I found a lot to enjoy in this book and I know many reviewers have been fulsome in their praise. However, I have to say that I did find it over long and rather slow, especially the second half which dragged for me. I was also taken by surprise and felt slightly let down by the nature of the ending.

I received an advance reader copy courtesy of NetGalley and publishers Allen & Unwin UK in return for an honest and unbiased review.

Follow my blog with Bloglovin

In three words: Well-researched, detailed, dramatic

Try something similar…The Outcasts of Time by Ian Mortimer (click here to read my review)

Minette WaltersAbout the Author

Minette Walters is a British mystery writer. After studying at Trevelyan College, University of Durham, she began writing in 1987 with The Ice House, which was published in 1992. She followed this with The Sculptress (1993), which received the 1994 Edgar Award for Best Novel. She has been published in 35 countries and won many awards. The Sculptress has been adapted for television in a BBC series starring Pauline Quirke. Her novels The Ice House, The Echo, The Dark Room, and The Scold’s Bridle have also been adapted by the BBC.

Connect with Minette

Website ǀ Goodreads


My 5 Favourite October Reads

My 5 Favourite October Reads

Of the 14 books I read in October, here are my five favourite (in no particular order). It was a hard choice as this has been a month of super books. Click on the book title to read my review.

TheBookofForgottenAuthorsThe Book of Forgotten Authors by Christopher Fowler

Absence doesn’t make the heart grow fonder. It makes people think you’re dead. So begins Christopher Fowler’s foray into the back catalogues and back stories of 99 authors who, once hugely popular, have all but disappeared from shelves. We are fondly introduced to each potential rediscovery: from lost Victorian voices to the twentieth century writers who could well become the next John Williams, Hans Fallada or Lionel Davidson. Whether male or female, flash-in-the-pan or prolific, mega-seller or prize-winner – no author, it seems, can ever be fully immune from the fate of being forgotten. These 99 journeys are punctuated by 12 short essays about faded once-favourites: including the now-vanished novels Walt Disney brought to the screen, the contemporary rivals of Sherlock Holmes and Agatha Christie who did not stand the test of time, and the women who introduced psychological suspense many decades before it conquered the world. This is a book about books and their authors. It is for book lovers, and is written by one who could not be a more enthusiastic, enlightening and entertaining guide.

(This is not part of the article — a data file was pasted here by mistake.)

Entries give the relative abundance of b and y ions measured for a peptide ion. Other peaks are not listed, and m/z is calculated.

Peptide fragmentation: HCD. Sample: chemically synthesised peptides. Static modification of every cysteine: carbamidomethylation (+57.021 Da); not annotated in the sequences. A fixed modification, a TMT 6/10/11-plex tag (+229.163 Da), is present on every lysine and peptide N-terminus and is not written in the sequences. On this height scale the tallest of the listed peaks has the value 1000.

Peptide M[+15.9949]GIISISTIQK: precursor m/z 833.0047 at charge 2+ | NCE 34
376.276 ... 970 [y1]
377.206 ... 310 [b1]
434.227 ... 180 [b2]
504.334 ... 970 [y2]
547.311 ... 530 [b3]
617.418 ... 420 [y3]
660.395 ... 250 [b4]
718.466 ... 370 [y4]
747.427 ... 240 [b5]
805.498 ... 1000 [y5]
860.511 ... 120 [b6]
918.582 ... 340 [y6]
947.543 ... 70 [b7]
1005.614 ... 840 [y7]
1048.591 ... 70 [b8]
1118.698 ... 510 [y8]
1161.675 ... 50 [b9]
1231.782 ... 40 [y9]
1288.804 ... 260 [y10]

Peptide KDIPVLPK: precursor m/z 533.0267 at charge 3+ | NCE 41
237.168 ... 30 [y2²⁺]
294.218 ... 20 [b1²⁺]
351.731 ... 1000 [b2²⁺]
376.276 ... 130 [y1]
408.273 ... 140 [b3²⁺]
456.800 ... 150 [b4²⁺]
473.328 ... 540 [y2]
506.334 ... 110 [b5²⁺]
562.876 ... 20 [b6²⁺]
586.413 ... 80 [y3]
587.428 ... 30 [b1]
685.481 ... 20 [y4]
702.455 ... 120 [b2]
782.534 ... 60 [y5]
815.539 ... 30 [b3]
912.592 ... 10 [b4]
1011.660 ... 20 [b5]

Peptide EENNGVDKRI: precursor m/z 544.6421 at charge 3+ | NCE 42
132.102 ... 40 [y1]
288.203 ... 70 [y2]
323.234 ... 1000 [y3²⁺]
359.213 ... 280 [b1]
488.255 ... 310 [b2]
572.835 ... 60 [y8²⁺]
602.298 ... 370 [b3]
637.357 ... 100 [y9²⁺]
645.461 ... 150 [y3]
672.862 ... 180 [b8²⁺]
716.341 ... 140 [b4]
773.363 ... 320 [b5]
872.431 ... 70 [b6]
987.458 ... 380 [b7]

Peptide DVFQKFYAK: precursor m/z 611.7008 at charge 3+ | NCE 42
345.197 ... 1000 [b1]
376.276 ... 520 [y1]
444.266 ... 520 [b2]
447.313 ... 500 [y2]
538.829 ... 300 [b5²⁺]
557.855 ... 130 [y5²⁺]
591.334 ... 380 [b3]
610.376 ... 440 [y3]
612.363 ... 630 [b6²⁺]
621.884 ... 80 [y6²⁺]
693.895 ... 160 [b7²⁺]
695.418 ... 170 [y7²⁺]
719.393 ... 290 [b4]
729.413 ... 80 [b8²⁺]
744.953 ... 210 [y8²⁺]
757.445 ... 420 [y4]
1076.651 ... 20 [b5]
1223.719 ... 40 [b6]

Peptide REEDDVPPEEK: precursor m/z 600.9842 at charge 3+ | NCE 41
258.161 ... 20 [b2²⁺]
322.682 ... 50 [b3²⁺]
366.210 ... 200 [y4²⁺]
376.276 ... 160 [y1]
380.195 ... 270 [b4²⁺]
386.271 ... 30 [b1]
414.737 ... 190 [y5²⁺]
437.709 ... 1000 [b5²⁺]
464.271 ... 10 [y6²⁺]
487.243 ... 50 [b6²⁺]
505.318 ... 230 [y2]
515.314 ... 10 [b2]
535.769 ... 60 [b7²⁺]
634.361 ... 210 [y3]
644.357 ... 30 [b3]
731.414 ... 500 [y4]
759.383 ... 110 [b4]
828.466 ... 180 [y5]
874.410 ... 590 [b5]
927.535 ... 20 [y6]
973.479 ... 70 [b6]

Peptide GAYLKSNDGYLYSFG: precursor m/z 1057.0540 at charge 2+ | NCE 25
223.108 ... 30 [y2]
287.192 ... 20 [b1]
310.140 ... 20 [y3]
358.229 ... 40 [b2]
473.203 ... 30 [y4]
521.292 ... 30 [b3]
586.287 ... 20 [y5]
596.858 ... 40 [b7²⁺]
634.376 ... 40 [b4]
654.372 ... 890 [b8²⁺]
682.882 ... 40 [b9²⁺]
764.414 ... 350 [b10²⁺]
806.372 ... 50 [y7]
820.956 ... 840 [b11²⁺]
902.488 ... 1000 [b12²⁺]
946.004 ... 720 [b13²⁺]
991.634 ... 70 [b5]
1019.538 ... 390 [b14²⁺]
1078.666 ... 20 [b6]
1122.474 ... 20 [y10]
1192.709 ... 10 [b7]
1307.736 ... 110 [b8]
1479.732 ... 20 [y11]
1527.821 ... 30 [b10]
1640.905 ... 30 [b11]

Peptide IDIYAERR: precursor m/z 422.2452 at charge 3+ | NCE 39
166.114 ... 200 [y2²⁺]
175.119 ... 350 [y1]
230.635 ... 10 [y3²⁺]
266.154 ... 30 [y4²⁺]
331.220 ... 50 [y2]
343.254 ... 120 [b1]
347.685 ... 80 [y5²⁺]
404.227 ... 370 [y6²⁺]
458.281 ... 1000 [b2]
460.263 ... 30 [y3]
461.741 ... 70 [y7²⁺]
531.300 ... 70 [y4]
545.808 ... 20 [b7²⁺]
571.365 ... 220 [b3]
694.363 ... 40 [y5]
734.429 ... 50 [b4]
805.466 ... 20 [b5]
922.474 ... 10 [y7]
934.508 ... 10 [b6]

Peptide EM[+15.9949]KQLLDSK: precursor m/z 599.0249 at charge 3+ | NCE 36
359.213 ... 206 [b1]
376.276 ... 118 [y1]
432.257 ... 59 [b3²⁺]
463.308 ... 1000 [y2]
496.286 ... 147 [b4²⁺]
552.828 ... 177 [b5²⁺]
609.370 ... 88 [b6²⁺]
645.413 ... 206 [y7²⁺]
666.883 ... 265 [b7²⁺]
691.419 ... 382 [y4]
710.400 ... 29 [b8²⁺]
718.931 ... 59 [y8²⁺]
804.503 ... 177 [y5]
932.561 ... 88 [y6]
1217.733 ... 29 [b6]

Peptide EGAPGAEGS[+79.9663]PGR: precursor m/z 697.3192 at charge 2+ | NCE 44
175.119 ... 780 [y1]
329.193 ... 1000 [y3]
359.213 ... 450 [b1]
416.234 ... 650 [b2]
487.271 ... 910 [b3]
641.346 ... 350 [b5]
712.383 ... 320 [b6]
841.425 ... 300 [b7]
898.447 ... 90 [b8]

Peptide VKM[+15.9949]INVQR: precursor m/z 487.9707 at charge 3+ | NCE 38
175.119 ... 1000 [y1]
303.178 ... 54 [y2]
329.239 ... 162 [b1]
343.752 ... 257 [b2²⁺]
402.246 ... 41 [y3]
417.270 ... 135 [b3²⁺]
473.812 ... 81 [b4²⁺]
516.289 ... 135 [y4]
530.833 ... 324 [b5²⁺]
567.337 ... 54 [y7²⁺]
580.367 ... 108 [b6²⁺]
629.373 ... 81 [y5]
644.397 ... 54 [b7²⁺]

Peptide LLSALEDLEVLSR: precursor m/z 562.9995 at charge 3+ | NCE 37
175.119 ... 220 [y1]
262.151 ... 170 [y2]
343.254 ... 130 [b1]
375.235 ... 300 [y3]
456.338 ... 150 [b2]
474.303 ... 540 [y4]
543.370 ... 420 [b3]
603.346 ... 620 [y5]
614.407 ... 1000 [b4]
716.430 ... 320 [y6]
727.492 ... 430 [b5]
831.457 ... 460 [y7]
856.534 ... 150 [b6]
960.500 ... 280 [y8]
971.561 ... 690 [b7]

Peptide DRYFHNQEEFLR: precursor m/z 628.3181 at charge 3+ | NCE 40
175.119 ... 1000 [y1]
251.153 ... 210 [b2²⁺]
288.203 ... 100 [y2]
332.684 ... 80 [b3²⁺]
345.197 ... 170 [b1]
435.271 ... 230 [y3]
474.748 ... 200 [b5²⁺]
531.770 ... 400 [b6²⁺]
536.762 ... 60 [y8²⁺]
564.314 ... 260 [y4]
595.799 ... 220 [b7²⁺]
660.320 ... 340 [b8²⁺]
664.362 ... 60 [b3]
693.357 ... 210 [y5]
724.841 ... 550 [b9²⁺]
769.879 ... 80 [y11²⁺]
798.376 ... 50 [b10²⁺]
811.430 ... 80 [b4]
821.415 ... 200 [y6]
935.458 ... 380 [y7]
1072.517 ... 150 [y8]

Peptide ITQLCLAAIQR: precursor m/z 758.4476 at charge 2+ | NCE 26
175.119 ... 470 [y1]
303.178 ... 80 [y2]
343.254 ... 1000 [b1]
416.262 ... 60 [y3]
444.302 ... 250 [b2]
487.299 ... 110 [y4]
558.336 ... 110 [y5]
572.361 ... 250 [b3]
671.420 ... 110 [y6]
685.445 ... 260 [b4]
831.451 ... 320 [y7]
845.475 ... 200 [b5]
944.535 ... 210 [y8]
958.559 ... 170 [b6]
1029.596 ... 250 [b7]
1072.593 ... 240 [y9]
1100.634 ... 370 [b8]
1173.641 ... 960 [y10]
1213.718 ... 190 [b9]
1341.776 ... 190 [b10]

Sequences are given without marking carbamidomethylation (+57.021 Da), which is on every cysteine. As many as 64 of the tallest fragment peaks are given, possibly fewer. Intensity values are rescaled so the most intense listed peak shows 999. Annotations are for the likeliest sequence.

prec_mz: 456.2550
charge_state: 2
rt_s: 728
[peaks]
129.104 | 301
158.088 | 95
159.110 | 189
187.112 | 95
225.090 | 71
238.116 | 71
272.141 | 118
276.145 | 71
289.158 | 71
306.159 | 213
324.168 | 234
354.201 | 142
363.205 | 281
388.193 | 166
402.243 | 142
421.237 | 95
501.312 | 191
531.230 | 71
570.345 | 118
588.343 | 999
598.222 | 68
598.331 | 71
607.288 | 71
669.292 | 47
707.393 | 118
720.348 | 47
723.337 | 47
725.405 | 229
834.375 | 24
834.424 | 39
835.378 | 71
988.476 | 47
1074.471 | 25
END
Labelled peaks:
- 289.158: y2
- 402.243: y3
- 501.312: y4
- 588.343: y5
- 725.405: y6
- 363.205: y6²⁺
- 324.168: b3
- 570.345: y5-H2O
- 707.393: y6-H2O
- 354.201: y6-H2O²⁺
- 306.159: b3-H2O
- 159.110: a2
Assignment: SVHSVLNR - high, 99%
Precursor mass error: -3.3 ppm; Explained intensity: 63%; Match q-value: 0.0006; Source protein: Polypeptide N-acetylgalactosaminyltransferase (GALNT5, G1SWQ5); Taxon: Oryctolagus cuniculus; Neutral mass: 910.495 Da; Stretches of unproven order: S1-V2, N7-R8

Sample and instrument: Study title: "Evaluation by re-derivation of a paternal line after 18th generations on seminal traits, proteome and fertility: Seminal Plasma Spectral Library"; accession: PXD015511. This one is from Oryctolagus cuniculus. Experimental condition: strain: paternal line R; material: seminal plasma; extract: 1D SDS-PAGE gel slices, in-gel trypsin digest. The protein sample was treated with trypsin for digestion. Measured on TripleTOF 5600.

My Verdict: The perfect gift for bibliophiles – like browsing the shelves of the best secondhand bookshop in the world. You’ll be surprised by some of the names included and intrigued by others. All conveyed in the author’s witty and sometimes acerbic style.

TheCrowsofBearaThe Crows of Beara by Julie Christine Johnson

When Annie Crowe travels from Seattle to a small Irish village to promote a new copper mine, her public relations career is hanging in the balance. Struggling to overcome her troubled past and a failing marriage, Annie is eager for a chance to rebuild her life. Yet when she arrives on the remote Beara Peninsula, Annie learns that the mine would encroach on the nesting ground of an endangered bird, the Red-billed Chough, and many in the community are fiercely protective of this wild place. Among them is Daniel Savage, a local artist battling demons of his own, who has been recruited to help block the mine. Despite their differences, Annie and Daniel find themselves drawn toward each other, and, inexplicably, they begin to hear the same voice–a strange, distant whisper of Gaelic, like sorrow blowing in the wind. Guided by ancient mythology and challenged by modern problems, Annie must confront the half-truths she has been sent to spread and the lies she has been telling herself. Most of all, she must open her heart to the healing power of this rugged land and its people.